TEXAS - STATE OF TEXAS

Austin, The capital

Texas

Texas is the second-largest U.S. state by both area and population, and the largest state in the contiguous United States. The name, meaning "friends" or "allies" in Caddo, was applied by the Spanish to the Caddo themselves and to the region of their settlement in East Texas. Located in the South Central United States, Texas is bordered by Mexico to the south, New Mexico to the west, Oklahoma to the north, Arkansas to the northeast, and Louisiana to the east. Texas has an area of 268,820 square miles (696,200 km2), and a growing population of 25.1 million residents.

Houston is the largest city in Texas and the fourth-largest in the United States, while San Antonio is the second largest in the state and seventh largest in the United States. Dallas–Fort Worth and Greater Houston are the fourth and sixth largest United States metropolitan areas, respectively. Other major cities include El Paso and Austin—the state capital. Texas is nicknamed the Lone Star State to signify Texas as an independent republic and as a reminder of the state's struggle for independence from Mexico. The "Lone Star" can be found on the Texas State Flag and on the Texas State Seal today.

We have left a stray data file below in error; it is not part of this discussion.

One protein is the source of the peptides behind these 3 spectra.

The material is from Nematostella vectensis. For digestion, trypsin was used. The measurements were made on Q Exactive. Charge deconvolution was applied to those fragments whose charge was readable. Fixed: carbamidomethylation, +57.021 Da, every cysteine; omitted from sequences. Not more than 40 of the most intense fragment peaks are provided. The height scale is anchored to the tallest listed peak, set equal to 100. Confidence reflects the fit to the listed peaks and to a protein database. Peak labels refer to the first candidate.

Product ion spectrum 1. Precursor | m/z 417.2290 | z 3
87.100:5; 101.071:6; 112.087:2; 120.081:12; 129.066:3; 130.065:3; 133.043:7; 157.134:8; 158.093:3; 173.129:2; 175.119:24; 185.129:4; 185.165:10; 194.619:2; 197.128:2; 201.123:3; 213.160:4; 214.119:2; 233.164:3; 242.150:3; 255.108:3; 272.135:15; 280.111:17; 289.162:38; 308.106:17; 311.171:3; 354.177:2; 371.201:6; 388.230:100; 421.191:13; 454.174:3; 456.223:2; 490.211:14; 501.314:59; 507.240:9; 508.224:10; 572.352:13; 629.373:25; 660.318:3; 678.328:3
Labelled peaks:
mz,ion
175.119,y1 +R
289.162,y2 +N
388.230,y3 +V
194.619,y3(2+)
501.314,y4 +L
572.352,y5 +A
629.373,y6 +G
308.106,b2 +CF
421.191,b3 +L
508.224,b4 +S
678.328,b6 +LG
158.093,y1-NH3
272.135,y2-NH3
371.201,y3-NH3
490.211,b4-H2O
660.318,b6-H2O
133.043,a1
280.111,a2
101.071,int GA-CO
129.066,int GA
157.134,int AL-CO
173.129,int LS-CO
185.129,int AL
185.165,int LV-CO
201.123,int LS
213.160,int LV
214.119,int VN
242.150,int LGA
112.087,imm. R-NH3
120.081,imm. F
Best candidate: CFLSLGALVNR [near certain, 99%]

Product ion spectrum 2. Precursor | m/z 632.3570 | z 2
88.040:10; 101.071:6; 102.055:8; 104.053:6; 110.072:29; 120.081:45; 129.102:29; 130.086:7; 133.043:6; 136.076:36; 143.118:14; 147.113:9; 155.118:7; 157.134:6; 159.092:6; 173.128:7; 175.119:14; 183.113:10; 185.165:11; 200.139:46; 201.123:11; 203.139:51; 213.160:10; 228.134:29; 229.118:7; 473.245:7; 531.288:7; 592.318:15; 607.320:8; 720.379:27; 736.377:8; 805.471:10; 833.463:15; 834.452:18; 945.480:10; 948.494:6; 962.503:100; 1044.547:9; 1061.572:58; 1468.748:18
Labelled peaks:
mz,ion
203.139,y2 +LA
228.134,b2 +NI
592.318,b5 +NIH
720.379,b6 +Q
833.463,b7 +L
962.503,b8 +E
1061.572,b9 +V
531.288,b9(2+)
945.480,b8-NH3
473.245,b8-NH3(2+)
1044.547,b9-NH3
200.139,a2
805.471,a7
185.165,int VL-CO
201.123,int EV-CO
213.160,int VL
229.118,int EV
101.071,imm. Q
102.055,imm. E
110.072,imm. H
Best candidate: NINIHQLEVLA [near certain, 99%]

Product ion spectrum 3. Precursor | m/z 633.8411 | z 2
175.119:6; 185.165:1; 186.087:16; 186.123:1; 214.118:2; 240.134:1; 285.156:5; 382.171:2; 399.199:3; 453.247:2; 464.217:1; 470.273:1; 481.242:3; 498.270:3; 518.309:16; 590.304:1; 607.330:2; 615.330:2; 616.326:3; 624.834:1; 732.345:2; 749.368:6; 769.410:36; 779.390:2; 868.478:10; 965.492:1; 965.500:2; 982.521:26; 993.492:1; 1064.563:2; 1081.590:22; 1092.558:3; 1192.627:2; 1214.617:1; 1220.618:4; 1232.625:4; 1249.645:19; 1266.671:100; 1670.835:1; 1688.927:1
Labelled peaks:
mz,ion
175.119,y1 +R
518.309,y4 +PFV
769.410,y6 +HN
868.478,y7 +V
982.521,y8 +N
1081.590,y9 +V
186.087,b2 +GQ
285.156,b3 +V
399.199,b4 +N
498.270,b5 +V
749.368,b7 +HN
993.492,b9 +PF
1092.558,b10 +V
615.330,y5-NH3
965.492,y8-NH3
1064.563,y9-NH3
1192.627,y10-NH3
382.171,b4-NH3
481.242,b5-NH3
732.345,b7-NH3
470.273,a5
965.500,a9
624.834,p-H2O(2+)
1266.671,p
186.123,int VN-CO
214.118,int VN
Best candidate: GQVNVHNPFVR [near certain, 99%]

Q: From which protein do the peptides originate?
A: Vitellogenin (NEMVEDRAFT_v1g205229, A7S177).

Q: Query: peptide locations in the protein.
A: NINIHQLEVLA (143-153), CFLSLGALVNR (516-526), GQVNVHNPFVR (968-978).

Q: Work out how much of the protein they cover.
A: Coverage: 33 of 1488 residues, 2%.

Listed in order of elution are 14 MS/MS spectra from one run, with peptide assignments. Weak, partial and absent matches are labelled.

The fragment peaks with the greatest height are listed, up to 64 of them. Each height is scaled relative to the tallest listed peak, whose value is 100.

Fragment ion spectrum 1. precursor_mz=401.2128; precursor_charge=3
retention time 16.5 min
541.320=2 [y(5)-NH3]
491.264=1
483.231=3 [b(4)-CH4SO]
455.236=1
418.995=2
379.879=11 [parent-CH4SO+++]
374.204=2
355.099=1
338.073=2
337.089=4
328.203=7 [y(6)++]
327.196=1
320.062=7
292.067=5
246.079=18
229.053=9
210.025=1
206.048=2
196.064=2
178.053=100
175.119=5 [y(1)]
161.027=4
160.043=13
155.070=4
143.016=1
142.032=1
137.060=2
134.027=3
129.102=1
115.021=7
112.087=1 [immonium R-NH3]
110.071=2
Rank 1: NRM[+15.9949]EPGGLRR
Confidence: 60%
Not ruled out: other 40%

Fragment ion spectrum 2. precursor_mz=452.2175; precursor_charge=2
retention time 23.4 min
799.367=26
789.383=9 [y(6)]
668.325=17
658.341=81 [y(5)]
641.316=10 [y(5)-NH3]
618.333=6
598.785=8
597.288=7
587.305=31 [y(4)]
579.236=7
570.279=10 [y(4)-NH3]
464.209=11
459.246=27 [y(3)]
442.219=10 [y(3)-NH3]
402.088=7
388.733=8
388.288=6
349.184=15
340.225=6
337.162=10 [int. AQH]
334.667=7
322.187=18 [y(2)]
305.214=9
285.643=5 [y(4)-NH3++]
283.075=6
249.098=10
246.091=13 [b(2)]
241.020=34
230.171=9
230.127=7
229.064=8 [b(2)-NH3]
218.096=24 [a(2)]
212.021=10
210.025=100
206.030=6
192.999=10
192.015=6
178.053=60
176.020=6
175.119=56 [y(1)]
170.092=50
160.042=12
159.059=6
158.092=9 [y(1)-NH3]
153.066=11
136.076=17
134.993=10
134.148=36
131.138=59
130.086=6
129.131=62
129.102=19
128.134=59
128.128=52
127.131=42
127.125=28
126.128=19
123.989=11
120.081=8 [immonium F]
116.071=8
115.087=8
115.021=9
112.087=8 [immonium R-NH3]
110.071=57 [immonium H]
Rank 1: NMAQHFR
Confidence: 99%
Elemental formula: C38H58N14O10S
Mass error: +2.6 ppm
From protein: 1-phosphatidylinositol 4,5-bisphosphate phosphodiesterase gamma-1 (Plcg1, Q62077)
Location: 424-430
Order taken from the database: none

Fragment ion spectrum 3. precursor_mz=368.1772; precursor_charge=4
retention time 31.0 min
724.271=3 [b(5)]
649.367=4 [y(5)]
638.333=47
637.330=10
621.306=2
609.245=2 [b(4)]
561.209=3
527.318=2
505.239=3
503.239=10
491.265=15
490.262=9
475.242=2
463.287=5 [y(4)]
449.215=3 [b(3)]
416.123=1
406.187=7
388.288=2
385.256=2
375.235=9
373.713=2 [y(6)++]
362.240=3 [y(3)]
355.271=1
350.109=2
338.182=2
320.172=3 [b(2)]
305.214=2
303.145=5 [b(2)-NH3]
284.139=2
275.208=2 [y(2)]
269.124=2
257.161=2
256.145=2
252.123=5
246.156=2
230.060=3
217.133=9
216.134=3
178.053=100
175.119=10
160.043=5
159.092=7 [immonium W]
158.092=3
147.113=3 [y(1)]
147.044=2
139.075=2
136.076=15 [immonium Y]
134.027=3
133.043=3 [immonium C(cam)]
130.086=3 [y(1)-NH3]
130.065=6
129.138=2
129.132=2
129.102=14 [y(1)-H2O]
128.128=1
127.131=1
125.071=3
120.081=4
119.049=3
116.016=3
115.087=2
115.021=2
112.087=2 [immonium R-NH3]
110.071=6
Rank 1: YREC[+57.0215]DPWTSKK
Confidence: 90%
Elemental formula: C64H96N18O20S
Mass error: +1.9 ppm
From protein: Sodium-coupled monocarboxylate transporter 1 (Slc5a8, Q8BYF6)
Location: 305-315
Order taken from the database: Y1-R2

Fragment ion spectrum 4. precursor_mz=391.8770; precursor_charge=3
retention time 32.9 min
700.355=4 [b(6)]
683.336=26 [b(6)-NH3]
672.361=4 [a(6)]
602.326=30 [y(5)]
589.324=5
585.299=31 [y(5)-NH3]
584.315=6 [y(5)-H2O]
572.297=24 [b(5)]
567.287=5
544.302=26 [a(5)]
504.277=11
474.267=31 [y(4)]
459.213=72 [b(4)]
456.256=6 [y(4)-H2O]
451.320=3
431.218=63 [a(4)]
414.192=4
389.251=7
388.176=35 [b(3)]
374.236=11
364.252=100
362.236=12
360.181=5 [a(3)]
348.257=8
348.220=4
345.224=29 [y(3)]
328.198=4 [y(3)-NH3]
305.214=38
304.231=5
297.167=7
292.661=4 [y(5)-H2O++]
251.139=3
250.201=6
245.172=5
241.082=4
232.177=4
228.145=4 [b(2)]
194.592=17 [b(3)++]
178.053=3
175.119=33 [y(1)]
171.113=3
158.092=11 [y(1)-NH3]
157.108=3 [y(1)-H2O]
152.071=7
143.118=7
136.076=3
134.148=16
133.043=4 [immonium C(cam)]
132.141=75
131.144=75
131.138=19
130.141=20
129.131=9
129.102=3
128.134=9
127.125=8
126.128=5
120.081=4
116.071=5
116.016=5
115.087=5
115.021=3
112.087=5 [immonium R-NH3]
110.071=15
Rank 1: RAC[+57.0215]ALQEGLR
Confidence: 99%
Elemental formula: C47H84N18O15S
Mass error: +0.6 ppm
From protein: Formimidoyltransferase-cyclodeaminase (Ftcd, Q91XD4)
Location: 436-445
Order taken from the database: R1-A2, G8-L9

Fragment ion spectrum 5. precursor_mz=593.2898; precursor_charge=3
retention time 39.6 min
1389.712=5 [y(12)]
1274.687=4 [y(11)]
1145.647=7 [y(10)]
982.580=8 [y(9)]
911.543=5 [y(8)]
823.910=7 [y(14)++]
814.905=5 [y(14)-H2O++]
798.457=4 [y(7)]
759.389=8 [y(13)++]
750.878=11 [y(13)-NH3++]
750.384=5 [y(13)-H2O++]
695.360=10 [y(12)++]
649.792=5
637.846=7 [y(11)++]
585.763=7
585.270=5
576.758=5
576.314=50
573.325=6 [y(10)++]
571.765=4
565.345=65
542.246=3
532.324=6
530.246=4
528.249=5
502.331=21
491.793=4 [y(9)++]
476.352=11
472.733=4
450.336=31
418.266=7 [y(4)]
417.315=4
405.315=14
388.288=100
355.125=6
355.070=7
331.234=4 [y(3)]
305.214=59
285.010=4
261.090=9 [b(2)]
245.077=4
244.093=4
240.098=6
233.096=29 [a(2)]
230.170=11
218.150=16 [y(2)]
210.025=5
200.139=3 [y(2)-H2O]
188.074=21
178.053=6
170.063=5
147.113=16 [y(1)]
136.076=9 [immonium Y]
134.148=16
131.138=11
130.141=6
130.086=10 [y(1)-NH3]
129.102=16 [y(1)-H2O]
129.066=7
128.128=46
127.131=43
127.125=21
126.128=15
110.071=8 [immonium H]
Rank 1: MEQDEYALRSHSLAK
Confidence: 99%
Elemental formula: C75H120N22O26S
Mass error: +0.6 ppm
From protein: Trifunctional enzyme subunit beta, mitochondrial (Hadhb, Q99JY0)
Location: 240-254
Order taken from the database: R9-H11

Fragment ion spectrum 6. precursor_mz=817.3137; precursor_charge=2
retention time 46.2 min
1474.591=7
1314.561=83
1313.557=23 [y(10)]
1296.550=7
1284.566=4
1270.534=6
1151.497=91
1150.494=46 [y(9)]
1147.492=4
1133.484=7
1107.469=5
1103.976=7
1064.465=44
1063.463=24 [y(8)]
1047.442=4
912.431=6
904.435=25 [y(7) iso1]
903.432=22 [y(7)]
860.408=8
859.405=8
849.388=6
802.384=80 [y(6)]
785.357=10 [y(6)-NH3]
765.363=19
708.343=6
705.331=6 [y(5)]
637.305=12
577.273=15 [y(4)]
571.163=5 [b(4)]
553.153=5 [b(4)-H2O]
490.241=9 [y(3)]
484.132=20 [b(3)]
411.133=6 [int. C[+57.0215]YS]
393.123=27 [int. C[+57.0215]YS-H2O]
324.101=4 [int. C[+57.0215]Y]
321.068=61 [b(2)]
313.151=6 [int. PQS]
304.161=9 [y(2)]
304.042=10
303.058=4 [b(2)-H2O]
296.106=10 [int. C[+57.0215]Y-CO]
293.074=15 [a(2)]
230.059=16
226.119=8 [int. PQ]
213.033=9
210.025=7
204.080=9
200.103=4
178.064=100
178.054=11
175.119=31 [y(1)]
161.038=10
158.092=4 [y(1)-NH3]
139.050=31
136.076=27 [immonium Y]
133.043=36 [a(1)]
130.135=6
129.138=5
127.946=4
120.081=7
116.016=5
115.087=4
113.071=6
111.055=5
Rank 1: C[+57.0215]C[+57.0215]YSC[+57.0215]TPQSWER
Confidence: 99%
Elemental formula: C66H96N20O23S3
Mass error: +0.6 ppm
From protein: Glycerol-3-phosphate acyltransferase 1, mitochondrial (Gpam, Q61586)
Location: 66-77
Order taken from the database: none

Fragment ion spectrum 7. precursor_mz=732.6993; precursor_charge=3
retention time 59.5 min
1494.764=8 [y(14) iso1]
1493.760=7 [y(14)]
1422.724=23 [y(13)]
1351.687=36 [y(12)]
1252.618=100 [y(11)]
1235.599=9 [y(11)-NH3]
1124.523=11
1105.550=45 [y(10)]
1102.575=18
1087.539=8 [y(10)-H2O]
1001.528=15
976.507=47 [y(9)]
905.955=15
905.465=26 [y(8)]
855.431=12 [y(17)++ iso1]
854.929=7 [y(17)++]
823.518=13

Due to its size and geologic features such as the Balcones Fault, Texas contains diverse landscapes that resemble both the American South and Southwest. Although Texas is popularly associated with the Southwestern deserts, less than 10% of the land area is desert. Most of the population centers are located in areas of former prairies, grasslands, forests, and the coastline. Traveling from east to west, one can observe terrain that ranges from coastal swamps and piney woods, to rolling plains and rugged hills, and finally the desert and mountains of the Big Bend.

The term "six flags over Texas" came from the several nations that had ruled over the territory. Spain was the first European country to claim the area of Texas. France held a short-lived colony in Texas. Mexico controlled the territory until 1836 when Texas won its independence, becoming an independent Republic. In 1845 it joined the United States as the 28th state. The state's annexation set off a chain of events that caused the Mexican–American War in 1846. A slave state, Texas declared its secession from the United States in early 1861, joining the Confederate States of America during the American Civil War. After the war and its restoration to the Union, Texas entered a long period of economic stagnation.